If You Were Here

If You Were Here   Canna 2  2012

If you were here

We’d spend my lottery win

We’d drive out to Westfield

Buy specialist £4 bread

And skip the light fandango.

We’d eat hammy paninis on stone boulders

outside the show of ‘Getty Images’.

I’d buy you a velvet cushion.

You’d say “Your dad wouldn’t like this”.

I’d question, “Do you, mum?”

 

We’d slide to the indoor market E15

And try on real leather moccasins.                                                                           auntie Joan

No synthetic for you, shoe-laces, velcro

Just something of class to last.

You’d throw away your old blue mack.

Sit royal: Assistants can pull from the rack

Something befitting your dignity

If you were here.

 

There’d be money to spare

You could demolish a giant Mars Bar

And buy dvds of John Wayne.

A gas-fire would overheat you, no slot-meters again.

You’d call a cab to take you to Tesco

Or across to the London Crem’

To lay down tears and flowers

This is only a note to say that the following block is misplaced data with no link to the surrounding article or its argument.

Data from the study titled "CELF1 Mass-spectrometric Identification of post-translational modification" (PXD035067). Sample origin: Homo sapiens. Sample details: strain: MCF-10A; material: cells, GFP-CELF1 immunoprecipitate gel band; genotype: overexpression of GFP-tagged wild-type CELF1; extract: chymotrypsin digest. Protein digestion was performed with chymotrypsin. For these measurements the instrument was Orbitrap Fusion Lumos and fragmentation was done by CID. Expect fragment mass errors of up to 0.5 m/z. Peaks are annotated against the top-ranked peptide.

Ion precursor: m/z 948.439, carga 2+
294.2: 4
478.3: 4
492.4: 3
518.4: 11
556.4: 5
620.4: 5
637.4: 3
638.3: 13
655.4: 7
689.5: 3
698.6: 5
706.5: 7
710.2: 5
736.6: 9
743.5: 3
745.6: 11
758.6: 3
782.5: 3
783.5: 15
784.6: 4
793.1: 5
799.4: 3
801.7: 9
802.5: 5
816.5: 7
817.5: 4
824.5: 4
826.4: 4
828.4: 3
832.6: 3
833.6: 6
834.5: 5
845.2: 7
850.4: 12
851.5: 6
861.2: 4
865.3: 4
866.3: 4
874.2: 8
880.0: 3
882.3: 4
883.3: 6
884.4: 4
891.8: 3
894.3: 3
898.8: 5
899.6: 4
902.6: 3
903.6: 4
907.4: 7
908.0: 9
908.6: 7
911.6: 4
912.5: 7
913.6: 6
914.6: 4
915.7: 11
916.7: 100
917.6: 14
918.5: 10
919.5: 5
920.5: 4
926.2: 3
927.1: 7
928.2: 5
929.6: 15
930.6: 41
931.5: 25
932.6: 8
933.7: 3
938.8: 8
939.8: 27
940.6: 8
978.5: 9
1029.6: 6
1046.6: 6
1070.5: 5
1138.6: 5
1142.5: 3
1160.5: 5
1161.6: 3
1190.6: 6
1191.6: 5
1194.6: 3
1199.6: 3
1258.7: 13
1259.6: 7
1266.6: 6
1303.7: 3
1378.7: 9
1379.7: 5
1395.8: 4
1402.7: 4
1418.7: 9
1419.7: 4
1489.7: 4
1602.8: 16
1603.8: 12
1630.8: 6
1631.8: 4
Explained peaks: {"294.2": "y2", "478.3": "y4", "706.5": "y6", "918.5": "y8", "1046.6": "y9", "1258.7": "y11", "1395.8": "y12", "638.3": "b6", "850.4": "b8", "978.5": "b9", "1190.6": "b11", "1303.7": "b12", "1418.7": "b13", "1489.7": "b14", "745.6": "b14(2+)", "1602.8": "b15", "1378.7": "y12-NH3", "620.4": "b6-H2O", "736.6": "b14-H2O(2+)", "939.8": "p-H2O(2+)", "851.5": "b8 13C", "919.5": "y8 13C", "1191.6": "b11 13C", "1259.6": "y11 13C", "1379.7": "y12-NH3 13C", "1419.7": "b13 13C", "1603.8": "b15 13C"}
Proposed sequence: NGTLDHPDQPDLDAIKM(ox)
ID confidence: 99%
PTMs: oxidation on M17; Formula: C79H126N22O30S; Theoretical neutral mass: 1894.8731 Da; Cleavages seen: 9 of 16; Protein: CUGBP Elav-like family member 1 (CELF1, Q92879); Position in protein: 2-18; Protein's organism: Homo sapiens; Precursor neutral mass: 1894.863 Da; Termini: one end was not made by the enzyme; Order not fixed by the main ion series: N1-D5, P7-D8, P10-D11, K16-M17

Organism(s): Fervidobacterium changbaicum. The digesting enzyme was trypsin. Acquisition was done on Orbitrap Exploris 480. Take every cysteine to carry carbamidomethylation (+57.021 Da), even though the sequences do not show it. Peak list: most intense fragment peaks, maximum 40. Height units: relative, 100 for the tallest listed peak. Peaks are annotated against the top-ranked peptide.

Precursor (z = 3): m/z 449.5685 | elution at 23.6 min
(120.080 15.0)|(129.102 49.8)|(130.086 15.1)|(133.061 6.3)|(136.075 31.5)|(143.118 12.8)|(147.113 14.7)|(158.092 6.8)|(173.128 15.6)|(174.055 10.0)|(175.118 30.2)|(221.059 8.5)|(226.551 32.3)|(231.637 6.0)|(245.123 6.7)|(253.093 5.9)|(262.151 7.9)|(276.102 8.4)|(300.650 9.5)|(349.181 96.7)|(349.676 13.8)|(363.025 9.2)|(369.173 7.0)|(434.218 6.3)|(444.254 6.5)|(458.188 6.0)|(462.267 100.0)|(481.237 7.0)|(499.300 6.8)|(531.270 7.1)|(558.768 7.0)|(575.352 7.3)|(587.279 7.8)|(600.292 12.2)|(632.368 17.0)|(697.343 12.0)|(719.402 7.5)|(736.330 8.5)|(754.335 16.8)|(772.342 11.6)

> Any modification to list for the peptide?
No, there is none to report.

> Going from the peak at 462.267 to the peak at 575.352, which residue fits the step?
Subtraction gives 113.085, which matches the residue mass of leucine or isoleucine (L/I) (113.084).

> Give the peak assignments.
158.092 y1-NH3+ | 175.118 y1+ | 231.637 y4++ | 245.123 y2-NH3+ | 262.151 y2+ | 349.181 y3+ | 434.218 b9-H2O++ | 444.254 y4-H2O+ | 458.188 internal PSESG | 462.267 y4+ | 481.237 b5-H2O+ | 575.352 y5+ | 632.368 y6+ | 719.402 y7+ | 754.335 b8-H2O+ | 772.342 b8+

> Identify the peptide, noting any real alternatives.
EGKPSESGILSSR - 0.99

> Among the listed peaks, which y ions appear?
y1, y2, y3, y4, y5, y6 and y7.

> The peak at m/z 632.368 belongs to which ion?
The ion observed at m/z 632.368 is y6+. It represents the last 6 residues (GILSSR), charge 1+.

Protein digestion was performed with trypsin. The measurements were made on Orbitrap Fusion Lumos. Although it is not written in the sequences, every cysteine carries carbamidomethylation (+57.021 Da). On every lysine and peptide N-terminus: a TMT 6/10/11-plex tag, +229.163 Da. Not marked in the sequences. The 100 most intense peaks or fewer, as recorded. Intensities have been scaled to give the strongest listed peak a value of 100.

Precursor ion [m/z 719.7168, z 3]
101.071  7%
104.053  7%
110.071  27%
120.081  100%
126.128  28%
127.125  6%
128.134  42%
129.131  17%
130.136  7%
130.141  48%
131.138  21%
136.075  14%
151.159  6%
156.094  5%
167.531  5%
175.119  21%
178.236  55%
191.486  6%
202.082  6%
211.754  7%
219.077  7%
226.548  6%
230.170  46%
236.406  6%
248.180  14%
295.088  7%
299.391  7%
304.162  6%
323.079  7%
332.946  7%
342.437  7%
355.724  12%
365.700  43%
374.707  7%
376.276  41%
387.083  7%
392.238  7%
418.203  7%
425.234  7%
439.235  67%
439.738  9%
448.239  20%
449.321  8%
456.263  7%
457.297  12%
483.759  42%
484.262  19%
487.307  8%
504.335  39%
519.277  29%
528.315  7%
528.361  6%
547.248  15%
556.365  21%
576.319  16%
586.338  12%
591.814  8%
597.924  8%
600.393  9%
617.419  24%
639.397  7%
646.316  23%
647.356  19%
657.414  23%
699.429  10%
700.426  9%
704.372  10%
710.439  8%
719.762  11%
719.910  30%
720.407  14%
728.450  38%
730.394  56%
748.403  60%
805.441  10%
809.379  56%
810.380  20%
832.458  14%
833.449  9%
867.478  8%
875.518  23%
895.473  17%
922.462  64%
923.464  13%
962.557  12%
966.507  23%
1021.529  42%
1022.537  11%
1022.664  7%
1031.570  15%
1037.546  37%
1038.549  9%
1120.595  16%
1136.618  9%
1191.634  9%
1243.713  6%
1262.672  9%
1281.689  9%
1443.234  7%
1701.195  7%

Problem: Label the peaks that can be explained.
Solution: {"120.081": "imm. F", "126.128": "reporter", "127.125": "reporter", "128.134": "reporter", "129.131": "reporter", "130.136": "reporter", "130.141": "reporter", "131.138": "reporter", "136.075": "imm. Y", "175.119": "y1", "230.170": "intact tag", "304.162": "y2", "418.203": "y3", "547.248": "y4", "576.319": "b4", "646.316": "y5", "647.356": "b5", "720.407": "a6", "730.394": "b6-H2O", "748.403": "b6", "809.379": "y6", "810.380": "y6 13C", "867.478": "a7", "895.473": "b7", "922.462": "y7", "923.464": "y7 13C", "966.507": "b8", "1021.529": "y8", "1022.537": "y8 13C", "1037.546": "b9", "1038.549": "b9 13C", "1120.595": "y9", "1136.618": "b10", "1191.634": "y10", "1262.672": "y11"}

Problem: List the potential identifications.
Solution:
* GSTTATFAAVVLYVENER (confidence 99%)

In memory of dad. Amen.

They say money isn’t everything.

You say “That was lovely. Let’s do it again!”

If you were here to share my win.

Bronco Bullfrog

Was at The National Gallery after walking with The Stuart Low Trust through the China Town balloon-festooned streets in the freezing cold. We were aiming for the Sainsbury Wing for a free one hour tour.Our group leaders carried in their bright yellow Sainsbury carrier bags our free picnics: Beacons of light and joy! The tour guide was most informative, jolly and a gifted story-teller. We learnt tons about Christian symbolism through Crivelli’s work , ” Madonna of the Swallow”. The Turner exposition was illuminating (!). I felt though that I were in a church. Even the reduced Christmas cards from a fiver to a quid were too religious for me to send despite there being  the prestigious National Gallery logo on them. The other guys on the trip went home after the tour but I needed to soak up some secular stuff and finally, feet aching, found Church’s small exhibition of awesome sunsets over icebergs called “Through American Eyes”.